An Illustrated History of Old Sutton in St. Helens, Lancashire

Part 63 (of 92 parts) - Memories of Sutton Part 14

Introduction: Memories of Sutton is a series of recollections of Sutton's past that have been contributed by visitors to this website. If you have any memories or personal experiences - perhaps from your childhood - that you'd like to share, do please contact me. I'll be delighted to hear from you!  SRW
An Illustrated History of Old Sutton in St.Helens
Part 63 (of 92 parts) - Memories of Sutton Part 14
Introduction: Memories of Sutton is a series of recollections of Sutton's past that have been contributed by visitors to this website. If you have any memories or personal experiences - perhaps from your childhood - that you'd like to share, do please contact me. I'll be delighted to hear from you!  SRW
An Illustrated History of
Old Sutton in St.Helens
Memories of Sutton 14
Researched and Written by Stephen Wainwright ©MMXVII
Introduction: Memories of Sutton is a 25-part series of recollections of Sutton's past contributed by visitors to this website. If you have any memories or personal experiences that you'd like to share, do please get in touch.

'Uncle Peter of Graces Square' by Stan & Bill Bate

Peter and Ada Rigby outside St.Nicholas Church, Sutton, St.Helens
Peter and Ada Rigby pictured outside St.Nicholas Church
Contributed by Stan Bate
In the early hours of Sunday the 2nd of February 1947, in the midst of one of the worst winters for many years, an explosion occurred in the compressor room at the factory of Holman & Mitchell Co., manufacturers of lead, brass and aluminium, in Lead Street, St Helens. The explosion resulted in the death of Mr Josiah Prescott, a Blockman, aged 32, of 65 Lyon Street, St Helens, and Mr Peter Rigby, aged 49, of 313 New Street (Graces Square), Sutton losing both hands. Two other men were also injured in the explosion; Mr William Majkin, a furnaceman of Taylor Street, Sutton Oak suffered a fractured skull and Mr James Sims of Huyton received minor injuries.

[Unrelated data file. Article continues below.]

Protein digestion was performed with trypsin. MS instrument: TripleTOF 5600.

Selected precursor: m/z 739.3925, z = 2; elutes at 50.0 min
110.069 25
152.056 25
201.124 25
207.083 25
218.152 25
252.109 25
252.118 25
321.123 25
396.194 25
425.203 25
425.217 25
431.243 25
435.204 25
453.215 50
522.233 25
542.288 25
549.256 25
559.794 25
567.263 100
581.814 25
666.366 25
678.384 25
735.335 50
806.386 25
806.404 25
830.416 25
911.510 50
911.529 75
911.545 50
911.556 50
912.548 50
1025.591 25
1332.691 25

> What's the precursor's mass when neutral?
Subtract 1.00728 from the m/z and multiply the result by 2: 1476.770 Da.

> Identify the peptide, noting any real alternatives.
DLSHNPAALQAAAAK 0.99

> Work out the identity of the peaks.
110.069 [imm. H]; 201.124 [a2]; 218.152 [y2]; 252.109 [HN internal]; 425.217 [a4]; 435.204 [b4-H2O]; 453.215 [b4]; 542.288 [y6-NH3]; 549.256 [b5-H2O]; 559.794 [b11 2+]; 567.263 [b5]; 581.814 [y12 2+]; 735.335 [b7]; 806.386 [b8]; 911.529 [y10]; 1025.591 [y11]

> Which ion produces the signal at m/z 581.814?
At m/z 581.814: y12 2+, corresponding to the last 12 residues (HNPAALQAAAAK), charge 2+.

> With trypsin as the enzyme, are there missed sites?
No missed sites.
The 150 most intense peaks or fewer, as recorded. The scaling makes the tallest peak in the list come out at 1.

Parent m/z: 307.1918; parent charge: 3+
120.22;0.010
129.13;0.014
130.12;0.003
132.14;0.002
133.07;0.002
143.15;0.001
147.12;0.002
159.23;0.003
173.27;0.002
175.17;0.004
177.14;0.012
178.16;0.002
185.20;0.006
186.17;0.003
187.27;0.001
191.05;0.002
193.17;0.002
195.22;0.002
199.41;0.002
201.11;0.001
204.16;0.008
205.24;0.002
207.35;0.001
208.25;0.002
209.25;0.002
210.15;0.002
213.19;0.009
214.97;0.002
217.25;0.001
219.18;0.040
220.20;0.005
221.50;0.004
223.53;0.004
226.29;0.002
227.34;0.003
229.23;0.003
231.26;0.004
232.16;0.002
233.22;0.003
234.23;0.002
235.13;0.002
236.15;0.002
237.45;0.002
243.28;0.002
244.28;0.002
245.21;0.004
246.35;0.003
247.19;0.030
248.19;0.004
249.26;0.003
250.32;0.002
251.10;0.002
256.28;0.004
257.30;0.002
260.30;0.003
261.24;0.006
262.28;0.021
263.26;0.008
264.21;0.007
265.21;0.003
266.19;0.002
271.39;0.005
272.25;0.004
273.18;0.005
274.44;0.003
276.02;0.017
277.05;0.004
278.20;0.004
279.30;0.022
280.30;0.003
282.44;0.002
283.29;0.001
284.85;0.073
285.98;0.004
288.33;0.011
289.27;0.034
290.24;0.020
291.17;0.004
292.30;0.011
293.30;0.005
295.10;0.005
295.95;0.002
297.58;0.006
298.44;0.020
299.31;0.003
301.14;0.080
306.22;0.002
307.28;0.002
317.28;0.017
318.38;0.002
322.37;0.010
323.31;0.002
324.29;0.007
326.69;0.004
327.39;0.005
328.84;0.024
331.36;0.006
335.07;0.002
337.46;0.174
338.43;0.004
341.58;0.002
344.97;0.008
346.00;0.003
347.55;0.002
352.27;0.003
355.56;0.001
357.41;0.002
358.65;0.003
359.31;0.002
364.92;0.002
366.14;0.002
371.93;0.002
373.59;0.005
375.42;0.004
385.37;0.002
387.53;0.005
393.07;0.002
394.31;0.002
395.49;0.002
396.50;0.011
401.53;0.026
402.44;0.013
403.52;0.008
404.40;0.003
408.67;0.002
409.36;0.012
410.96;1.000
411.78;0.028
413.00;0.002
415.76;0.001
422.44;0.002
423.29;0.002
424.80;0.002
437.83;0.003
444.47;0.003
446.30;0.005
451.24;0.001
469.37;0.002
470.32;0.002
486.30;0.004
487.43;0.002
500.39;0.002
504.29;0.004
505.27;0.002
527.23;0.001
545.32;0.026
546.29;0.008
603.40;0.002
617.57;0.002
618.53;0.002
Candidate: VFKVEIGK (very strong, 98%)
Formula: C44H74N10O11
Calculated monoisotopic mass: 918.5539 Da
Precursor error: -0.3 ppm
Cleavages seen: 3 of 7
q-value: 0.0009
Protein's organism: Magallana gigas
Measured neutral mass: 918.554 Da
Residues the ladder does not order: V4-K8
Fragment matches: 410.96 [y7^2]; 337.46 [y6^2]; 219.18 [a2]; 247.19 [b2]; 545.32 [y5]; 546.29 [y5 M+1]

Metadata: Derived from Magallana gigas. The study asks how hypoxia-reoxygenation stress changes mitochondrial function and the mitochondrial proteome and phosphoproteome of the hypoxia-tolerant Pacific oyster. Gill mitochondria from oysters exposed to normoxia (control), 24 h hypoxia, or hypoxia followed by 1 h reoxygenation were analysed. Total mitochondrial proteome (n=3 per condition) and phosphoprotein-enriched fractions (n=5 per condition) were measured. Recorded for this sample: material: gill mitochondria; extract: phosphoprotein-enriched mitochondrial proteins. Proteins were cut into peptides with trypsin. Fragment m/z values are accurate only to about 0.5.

Peter Rigby was our uncle, and before the Second World War he was a self-employed Stone Mason specialising in monumental headstones, as did his father before him. He worked out of a small shop at the corner of New Street and Graces Square, where he dressed and carved the headstones. The shop also traded as a general store and next to the tins of beans and other food items, stood a display of carved angels, vases and urns. Further down New Street he had a wooden shed with a large glass frontage, where he displayed some of his work; it stood between the two rows of houses that stand opposite the entrance to St Nicholas’s church car park.

Unfortunately for Uncle Peter the war brought with it a freeze on imports of stone from Italy and he soon found himself out of business. At one point during the war he was involved in the building of Wellington Bombers at a factory in Wrexham and later went on to work at Holman & Mitchell. After losing his hands it was clear that he would never return to his trade as a Stone Mason and was later taken to the world-famous Roehampton Hospital in Surrey, where they specialised in making and fitting prosthetic limbs. After making several visits to Roehampton for measurements to be taken, he was eventually fitted with specially shaped sleeves into which his arms were placed.